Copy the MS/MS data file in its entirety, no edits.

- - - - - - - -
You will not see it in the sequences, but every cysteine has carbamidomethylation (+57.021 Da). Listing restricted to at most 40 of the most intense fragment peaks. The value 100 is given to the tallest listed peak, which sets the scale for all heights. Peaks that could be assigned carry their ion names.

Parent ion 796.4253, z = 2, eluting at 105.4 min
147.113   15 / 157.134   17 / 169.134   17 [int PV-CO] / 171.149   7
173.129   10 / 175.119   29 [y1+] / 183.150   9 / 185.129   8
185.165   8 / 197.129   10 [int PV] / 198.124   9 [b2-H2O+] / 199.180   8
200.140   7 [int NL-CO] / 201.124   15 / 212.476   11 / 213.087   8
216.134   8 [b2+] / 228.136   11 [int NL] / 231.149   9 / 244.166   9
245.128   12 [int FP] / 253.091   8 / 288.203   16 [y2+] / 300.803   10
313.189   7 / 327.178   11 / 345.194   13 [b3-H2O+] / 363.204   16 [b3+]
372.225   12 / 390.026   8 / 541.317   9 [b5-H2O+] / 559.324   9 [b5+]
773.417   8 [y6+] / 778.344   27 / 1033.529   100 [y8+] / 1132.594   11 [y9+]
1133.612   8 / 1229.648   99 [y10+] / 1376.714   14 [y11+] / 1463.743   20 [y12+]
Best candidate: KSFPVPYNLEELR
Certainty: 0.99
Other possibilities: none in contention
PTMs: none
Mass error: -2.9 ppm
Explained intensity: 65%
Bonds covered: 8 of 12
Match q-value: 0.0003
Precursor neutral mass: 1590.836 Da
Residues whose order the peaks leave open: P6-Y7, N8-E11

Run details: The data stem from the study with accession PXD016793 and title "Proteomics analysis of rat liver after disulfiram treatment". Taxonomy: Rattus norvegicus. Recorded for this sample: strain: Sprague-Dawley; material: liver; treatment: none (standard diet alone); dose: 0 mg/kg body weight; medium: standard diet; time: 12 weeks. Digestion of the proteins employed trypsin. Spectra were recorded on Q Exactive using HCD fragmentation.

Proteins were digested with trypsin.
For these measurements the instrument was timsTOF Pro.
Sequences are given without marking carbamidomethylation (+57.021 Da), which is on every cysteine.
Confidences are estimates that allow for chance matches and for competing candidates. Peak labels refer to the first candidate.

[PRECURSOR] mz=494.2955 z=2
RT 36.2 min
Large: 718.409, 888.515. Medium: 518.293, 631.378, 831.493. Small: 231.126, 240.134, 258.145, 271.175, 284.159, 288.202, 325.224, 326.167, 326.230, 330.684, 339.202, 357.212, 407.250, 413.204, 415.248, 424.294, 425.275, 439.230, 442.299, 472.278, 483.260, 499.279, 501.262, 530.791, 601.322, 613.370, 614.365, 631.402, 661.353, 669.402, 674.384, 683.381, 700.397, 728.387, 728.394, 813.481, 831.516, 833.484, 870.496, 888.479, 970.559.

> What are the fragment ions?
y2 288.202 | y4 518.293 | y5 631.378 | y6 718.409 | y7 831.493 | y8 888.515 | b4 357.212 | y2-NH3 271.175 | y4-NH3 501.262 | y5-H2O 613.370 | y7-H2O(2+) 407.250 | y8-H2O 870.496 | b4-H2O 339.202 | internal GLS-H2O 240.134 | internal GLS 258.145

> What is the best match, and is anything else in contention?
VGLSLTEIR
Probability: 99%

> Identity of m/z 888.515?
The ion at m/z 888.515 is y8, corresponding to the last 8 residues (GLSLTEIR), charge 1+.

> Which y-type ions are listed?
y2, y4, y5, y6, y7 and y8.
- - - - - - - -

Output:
You will not see it in the sequences, but every cysteine has carbamidomethylation (+57.021 Da). Listing restricted to at most 40 of the most intense fragment peaks. The value 100 is given to the tallest listed peak, which sets the scale for all heights. Peaks that could be assigned carry their ion names.

Parent ion 796.4253, z = 2, eluting at 105.4 min
147.113   15 / 157.134   17 / 169.134   17 [int PV-CO] / 171.149   7
173.129   10 / 175.119   29 [y1+] / 183.150   9 / 185.129   8
185.165   8 / 197.129   10 [int PV] / 198.124   9 [b2-H2O+] / 199.180   8
200.140   7 [int NL-CO] / 201.124   15 / 212.476   11 / 213.087   8
216.134   8 [b2+] / 228.136   11 [int NL] / 231.149   9 / 244.166   9
245.128   12 [int FP] / 253.091   8 / 288.203   16 [y2+] / 300.803   10
313.189   7 / 327.178   11 / 345.194   13 [b3-H2O+] / 363.204   16 [b3+]
372.225   12 / 390.026   8 / 541.317   9 [b5-H2O+] / 559.324   9 [b5+]
773.417   8 [y6+] / 778.344   27 / 1033.529   100 [y8+] / 1132.594   11 [y9+]
1133.612   8 / 1229.648   99 [y10+] / 1376.714   14 [y11+] / 1463.743   20 [y12+]
Best candidate: KSFPVPYNLEELR
Certainty: 0.99
Other possibilities: none in contention
PTMs: none
Mass error: -2.9 ppm
Explained intensity: 65%
Bonds covered: 8 of 12
Match q-value: 0.0003
Precursor neutral mass: 1590.836 Da
Residues whose order the peaks leave open: P6-Y7, N8-E11

Run details: The data stem from the study with accession PXD016793 and title "Proteomics analysis of rat liver after disulfiram treatment". Taxonomy: Rattus norvegicus. Recorded for this sample: strain: Sprague-Dawley; material: liver; treatment: none (standard diet alone); dose: 0 mg/kg body weight; medium: standard diet; time: 12 weeks. Digestion of the proteins employed trypsin. Spectra were recorded on Q Exactive using HCD fragmentation.

Proteins were digested with trypsin.
For these measurements the instrument was timsTOF Pro.
Sequences are given without marking carbamidomethylation (+57.021 Da), which is on every cysteine.
Confidences are estimates that allow for chance matches and for competing candidates. Peak labels refer to the first candidate.

[PRECURSOR] mz=494.2955 z=2
RT 36.2 min
Large: 718.409, 888.515. Medium: 518.293, 631.378, 831.493. Small: 231.126, 240.134, 258.145, 271.175, 284.159, 288.202, 325.224, 326.167, 326.230, 330.684, 339.202, 357.212, 407.250, 413.204, 415.248, 424.294, 425.275, 439.230, 442.299, 472.278, 483.260, 499.279, 501.262, 530.791, 601.322, 613.370, 614.365, 631.402, 661.353, 669.402, 674.384, 683.381, 700.397, 728.387, 728.394, 813.481, 831.516, 833.484, 870.496, 888.479, 970.559.

> What are the fragment ions?
y2 288.202 | y4 518.293 | y5 631.378 | y6 718.409 | y7 831.493 | y8 888.515 | b4 357.212 | y2-NH3 271.175 | y4-NH3 501.262 | y5-H2O 613.370 | y7-H2O(2+) 407.250 | y8-H2O 870.496 | b4-H2O 339.202 | internal GLS-H2O 240.134 | internal GLS 258.145

> What is the best match, and is anything else in contention?
VGLSLTEIR
Probability: 99%

> Identity of m/z 888.515?
The ion at m/z 888.515 is y8, corresponding to the last 8 residues (GLSLTEIR), charge 1+.

> Which y-type ions are listed?
y2, y4, y5, y6, y7 and y8.